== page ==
As recommended, a yello-green XO filter is generally good for portraits shots. A blue or red filter is only used for special situations.

  10. #10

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    Ilford is my preferred choice....somehow, i find the chromogenic b/W fils (T400CN and XP2) lacking in contrast....
    but note that T400CN is also designed to be printed the traditional way (i.e. via enlarger) and i've come across beuatiful work done on this film...virtually no grain and pushable too!

  11. #11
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    The exposure latitude for C41 B&W film is awesome, with Kodak T400CN slightly more contrasty than Ilford XP2, but i think XP2 looks better with portraits. Both are less contrasty than true B&W film and are very sharp isa 400 film with virtually no grain. If you go for the authentic B&W film grain, both do not have it. I have seen beautiful darkroom prints using ilford XP2, can be enlarged with no problems.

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    Forgot to add, for the C41 B&W film, even though they are rated as isa 400 film, I shoot them as isa 250 for more contrast.

  13. #13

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    last time i shot sentosa and found that XP2 much more grainy than TCN400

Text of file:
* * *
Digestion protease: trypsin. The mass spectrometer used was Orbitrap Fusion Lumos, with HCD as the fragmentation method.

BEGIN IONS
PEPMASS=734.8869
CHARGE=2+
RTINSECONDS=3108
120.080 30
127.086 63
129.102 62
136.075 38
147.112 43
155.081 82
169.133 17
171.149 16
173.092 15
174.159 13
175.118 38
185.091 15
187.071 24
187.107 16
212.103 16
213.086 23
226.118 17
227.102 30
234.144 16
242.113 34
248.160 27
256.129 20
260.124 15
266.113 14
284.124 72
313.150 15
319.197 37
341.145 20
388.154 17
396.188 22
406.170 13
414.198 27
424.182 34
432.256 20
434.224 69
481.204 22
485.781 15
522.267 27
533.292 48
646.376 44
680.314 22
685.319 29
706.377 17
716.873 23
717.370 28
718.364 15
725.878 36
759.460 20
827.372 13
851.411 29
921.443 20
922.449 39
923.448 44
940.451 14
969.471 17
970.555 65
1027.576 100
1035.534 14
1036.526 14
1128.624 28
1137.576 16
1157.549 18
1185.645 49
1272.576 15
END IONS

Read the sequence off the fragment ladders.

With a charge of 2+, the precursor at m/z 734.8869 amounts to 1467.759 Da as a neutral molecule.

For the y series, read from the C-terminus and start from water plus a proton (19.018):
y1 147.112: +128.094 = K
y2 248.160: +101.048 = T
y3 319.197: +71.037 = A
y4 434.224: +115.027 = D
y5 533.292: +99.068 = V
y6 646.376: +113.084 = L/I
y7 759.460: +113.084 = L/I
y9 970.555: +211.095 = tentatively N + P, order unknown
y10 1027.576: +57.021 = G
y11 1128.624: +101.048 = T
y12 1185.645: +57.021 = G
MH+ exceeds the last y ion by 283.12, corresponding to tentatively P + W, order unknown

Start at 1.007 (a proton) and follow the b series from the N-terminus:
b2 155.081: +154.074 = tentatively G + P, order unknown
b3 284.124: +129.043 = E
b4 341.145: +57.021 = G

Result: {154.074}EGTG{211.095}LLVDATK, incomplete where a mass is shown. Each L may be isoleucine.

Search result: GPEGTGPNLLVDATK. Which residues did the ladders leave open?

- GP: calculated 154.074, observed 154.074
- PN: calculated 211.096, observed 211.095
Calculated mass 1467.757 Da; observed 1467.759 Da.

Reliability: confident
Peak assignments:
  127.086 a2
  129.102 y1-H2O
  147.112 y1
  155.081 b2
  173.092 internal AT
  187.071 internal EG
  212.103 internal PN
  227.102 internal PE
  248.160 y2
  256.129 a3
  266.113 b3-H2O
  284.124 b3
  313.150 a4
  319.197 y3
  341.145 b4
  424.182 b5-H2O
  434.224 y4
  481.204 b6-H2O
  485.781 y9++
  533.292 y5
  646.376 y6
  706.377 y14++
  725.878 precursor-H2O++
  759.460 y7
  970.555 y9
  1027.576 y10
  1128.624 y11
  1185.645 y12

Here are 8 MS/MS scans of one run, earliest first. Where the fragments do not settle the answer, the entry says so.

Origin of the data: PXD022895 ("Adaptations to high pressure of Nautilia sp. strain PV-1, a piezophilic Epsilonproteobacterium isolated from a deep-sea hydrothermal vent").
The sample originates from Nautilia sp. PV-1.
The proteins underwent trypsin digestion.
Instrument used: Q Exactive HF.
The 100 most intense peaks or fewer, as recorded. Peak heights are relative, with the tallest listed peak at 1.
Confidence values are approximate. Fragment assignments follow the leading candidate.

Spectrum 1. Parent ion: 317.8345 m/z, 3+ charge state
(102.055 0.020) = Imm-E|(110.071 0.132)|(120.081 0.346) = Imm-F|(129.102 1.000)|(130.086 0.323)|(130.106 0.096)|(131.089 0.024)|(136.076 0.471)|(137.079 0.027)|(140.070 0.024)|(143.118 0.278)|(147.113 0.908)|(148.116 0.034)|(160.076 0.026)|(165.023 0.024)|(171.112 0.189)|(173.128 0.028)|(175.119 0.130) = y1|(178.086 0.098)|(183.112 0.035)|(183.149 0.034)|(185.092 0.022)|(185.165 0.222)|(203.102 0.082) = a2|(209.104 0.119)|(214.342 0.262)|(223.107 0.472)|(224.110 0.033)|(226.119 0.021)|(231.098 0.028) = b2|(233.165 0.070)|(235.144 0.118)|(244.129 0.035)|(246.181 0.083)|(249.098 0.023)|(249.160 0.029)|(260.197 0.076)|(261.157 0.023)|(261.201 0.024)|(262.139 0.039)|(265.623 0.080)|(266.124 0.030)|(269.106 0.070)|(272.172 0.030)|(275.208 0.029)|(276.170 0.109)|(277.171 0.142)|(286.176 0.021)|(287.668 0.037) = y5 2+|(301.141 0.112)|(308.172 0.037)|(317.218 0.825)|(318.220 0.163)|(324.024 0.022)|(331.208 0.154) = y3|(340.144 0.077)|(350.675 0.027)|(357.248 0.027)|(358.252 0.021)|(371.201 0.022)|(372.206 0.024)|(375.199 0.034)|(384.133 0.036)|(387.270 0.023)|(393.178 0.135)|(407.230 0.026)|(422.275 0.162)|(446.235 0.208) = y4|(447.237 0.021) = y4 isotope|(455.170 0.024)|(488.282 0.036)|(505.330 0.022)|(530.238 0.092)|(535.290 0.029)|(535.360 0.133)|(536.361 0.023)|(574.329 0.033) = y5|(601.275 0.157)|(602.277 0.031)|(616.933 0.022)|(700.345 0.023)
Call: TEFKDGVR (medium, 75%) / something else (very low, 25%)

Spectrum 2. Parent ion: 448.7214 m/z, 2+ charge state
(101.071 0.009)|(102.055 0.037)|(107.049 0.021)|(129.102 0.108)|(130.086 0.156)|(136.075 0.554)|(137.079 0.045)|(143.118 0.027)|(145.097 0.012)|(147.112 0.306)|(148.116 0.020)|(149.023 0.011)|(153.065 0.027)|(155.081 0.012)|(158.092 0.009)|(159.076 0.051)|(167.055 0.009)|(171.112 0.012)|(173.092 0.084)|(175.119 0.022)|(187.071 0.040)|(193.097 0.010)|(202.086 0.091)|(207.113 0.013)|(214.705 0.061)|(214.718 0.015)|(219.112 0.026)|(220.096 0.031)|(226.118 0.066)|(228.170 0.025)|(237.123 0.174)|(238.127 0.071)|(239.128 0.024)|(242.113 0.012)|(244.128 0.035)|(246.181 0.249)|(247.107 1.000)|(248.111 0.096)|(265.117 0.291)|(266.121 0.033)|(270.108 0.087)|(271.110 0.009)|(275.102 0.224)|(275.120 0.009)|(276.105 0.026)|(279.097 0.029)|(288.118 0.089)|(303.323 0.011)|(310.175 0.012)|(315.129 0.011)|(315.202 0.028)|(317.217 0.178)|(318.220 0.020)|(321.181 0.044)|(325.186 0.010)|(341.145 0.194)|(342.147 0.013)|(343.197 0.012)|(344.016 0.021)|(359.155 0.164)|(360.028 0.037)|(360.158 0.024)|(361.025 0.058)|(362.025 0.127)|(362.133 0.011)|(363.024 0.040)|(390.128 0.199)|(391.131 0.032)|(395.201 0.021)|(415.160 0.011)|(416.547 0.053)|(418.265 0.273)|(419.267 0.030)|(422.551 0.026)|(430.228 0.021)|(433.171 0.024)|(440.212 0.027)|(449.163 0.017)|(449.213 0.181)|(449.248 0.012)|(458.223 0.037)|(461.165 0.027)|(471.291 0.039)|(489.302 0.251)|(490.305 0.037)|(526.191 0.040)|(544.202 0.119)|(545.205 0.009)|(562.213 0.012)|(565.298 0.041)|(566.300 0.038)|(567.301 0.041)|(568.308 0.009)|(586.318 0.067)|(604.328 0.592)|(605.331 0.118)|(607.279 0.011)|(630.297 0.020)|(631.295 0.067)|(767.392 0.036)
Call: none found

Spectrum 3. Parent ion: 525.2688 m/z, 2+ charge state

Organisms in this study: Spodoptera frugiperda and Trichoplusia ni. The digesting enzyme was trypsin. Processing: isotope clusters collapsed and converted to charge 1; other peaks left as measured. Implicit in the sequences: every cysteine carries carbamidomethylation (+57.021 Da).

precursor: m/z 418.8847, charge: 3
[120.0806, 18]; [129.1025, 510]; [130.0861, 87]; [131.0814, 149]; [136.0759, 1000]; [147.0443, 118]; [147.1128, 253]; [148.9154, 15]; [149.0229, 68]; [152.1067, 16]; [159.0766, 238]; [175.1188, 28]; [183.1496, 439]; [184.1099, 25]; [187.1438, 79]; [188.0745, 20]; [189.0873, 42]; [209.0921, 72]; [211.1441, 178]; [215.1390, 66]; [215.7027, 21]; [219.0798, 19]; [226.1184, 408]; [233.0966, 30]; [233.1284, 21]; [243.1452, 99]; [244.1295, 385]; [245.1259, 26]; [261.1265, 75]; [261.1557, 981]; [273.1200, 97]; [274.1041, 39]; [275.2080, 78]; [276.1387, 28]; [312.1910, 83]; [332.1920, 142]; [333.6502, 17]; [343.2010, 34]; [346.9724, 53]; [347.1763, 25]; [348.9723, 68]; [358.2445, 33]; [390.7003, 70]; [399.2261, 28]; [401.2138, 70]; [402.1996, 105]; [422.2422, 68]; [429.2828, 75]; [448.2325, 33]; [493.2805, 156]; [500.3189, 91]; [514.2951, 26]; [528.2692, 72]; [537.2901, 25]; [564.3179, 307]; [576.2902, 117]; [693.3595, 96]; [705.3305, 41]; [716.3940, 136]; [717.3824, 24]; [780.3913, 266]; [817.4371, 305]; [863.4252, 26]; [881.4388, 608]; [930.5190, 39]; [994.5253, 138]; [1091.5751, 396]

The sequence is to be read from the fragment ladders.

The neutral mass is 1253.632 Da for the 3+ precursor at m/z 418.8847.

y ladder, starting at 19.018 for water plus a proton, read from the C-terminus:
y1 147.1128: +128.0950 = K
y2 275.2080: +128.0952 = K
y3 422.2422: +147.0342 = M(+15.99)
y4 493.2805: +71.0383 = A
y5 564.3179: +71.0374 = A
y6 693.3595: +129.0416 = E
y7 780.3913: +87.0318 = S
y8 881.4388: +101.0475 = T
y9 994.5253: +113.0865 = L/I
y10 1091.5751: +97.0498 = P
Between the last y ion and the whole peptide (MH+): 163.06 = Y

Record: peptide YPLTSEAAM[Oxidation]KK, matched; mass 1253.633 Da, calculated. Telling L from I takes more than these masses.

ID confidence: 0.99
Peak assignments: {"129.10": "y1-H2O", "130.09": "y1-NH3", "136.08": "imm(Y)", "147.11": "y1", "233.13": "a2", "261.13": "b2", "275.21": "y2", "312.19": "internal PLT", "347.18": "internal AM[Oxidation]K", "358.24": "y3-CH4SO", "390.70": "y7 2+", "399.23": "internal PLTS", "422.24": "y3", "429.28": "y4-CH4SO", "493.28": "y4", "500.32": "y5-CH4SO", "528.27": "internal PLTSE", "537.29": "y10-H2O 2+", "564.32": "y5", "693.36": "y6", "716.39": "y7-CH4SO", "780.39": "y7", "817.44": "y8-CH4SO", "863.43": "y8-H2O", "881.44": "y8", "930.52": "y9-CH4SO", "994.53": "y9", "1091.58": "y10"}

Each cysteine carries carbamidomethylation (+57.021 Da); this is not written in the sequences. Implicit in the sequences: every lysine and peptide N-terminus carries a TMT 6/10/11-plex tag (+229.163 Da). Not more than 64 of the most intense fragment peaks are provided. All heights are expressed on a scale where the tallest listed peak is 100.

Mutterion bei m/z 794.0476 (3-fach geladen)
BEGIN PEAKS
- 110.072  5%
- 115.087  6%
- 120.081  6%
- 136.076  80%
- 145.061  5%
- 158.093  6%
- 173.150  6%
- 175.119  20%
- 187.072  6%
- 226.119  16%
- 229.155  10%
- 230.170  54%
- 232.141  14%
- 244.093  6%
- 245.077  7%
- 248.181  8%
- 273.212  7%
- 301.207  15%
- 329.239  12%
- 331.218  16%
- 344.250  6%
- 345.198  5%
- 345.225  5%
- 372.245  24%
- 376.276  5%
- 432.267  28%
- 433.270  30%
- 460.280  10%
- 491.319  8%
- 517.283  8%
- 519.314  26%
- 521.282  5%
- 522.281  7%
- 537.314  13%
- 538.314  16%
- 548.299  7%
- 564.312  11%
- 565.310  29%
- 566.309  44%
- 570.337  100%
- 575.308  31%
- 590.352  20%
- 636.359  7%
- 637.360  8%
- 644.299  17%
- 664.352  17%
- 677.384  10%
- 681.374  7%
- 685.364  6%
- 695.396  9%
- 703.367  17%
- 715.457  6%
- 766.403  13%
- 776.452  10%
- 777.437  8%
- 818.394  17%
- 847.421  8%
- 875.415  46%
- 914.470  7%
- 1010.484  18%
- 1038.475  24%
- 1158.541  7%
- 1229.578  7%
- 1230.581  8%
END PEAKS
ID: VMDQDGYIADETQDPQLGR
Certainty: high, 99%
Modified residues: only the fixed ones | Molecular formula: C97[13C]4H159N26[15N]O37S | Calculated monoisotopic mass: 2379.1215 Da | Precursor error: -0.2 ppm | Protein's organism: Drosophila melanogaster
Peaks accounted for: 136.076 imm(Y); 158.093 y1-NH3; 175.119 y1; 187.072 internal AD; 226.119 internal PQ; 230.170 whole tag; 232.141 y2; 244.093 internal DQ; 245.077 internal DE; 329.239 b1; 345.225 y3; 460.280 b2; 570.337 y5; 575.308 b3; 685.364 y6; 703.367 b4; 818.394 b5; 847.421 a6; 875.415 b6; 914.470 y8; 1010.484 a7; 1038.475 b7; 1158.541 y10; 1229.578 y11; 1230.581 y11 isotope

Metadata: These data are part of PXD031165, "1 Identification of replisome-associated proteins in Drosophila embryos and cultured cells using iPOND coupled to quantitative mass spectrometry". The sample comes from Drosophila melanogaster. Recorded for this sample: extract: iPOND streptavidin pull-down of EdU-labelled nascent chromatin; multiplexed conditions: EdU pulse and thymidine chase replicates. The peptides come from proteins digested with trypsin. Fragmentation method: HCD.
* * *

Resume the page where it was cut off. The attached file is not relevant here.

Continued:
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    Hi Clive,

    From both my experience with Ilford XP2 and Kodak TCN400, both are extremely fine grain and sharp. The problem with grain could be that the picture was underexposed or the photolab print is a lousy one. I rate them at iso 250 for more contrast and finer grain. Where you develope and print C41 b&w film is very important, don't even think abt developing them at your neighbourhood photolabs. The colour cast you experience is because of the lousy photo labs. Printing on colour paper doesn't really help too, but you get quite decent quality with pro-labs. They look best printed on real b&w paper.

  15. #15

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    keke..i never bother to much one anyway..as long as lens is sharp and pic is good then im happy

  16. #16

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    Originally posted by Gunjack
    Hi Clive,

    From both my experience with Ilford XP2 and Kodak TCN400, both are extremely fine grain and sharp. The problem with grain could be that the picture was underexposed or the photolab print is a lousy one. I rate them at iso 250 for more contrast and finer grain. Where you develope and print C41 b&w film is very important, don't even think abt developing them at your neighbourhood photolabs. The colour cast you experience is because of the lousy photo labs. Printing on colour paper doesn't really help too, but you get quite decent quality with pro-labs. They look best printed on real b&w paper.
    hi gunjack,

    sorry to ask, if u rate them at iso250, do you have to tell the photolab that when you print it?

    good day

  17. #17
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    Originally posted by plainsman
    hi gunjack,

    sorry to ask, if u rate them at iso250, do you have to tell the photolab that when you print it?

    good day
    Hi plainsman,

    I just dev normally, no need to ask photolab to push or pull.

  18. #18